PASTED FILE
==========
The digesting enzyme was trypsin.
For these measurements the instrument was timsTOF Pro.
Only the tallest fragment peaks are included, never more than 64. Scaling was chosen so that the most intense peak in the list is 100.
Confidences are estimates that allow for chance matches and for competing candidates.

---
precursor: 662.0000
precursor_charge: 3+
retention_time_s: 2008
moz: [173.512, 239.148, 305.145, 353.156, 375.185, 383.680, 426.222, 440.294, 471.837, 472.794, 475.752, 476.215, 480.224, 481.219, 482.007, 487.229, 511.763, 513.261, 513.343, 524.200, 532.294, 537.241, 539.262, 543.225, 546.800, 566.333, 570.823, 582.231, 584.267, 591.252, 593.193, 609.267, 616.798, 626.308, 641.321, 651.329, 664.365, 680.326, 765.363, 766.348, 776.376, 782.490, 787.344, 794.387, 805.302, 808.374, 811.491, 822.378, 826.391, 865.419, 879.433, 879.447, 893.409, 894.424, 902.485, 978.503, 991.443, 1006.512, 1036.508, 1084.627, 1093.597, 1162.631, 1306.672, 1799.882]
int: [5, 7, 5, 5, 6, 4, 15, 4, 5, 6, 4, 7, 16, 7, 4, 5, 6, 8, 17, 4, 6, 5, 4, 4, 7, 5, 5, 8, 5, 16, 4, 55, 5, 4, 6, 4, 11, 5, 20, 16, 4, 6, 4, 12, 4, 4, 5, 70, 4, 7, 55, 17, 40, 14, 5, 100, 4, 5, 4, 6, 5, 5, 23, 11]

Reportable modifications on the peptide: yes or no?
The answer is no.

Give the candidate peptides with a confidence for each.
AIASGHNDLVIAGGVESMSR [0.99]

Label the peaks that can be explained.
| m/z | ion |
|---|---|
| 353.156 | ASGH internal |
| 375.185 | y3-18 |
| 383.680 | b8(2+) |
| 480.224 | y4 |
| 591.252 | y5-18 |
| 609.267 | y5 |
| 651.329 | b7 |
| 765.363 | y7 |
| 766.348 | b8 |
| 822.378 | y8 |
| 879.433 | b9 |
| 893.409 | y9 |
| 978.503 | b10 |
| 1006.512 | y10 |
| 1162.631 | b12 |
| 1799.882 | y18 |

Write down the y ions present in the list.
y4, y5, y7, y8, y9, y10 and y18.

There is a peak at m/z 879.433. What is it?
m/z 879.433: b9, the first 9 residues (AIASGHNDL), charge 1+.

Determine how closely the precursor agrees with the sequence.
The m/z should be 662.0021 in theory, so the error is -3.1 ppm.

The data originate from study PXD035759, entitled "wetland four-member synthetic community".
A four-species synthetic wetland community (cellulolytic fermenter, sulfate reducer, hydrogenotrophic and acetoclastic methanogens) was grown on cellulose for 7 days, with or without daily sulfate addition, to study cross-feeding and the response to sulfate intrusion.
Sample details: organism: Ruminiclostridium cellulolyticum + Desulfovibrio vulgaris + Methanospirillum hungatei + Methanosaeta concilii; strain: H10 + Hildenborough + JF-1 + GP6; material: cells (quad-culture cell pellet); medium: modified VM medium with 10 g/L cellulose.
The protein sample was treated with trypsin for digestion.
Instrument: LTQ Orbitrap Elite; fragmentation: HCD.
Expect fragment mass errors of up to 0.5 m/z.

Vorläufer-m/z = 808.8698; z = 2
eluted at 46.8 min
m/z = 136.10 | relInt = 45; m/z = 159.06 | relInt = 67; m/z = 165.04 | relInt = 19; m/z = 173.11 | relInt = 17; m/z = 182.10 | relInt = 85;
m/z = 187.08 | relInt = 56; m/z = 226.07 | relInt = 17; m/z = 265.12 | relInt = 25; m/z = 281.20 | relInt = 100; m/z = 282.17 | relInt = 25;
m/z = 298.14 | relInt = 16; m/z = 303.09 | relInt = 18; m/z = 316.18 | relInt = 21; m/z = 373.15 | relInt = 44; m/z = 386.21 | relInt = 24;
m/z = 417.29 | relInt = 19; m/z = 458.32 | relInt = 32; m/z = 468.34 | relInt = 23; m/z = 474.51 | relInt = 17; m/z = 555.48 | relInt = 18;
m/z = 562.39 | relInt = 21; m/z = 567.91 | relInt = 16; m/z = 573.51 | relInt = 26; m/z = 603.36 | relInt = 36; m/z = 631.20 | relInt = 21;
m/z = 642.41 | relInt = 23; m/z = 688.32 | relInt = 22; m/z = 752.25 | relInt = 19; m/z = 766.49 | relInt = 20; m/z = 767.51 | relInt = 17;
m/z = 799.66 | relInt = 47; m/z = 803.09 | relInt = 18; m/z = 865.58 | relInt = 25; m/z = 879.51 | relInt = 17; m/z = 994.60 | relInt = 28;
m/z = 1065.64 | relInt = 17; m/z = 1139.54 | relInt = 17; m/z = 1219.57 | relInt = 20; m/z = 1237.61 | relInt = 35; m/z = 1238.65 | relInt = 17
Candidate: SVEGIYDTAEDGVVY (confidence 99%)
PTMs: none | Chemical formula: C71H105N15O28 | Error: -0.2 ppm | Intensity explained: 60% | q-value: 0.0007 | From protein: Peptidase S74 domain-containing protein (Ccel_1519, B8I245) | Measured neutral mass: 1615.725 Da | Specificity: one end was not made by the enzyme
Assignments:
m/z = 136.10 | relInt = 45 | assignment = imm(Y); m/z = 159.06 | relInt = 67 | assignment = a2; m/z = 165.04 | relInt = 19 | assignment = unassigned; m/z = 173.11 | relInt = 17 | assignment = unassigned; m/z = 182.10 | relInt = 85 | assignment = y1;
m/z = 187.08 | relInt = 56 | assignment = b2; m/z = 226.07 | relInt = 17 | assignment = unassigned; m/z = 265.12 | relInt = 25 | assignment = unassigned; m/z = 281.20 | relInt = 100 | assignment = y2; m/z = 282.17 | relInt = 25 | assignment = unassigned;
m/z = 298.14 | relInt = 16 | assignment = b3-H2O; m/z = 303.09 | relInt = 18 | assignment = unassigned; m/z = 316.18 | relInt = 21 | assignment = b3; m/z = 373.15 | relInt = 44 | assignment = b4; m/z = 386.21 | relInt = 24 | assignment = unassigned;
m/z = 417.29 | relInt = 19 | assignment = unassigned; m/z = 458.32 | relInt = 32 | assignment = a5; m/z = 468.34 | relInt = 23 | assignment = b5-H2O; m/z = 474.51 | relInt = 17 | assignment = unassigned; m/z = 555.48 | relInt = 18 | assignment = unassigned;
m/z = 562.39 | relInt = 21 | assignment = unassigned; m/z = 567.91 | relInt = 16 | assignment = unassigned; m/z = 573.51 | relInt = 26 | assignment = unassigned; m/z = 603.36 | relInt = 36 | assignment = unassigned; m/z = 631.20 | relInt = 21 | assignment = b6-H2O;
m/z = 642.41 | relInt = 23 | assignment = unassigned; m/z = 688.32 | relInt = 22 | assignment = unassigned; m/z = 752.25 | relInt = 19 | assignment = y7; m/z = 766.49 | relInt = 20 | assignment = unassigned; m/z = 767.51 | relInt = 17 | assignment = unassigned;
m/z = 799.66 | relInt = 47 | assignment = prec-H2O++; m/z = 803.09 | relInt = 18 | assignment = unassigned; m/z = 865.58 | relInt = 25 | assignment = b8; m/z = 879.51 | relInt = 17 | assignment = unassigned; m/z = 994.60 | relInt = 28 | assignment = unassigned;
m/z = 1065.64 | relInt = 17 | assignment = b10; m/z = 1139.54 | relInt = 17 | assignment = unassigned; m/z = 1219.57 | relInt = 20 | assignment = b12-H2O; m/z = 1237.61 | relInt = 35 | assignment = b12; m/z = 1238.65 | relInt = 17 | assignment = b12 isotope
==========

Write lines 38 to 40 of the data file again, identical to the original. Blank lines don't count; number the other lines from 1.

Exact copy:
Determine how closely the precursor agrees with the sequence.
The m/z should be 662.0021 in theory, so the error is -3.1 ppm.

The data originate from study PXD035759, entitled "wetland four-member synthetic community".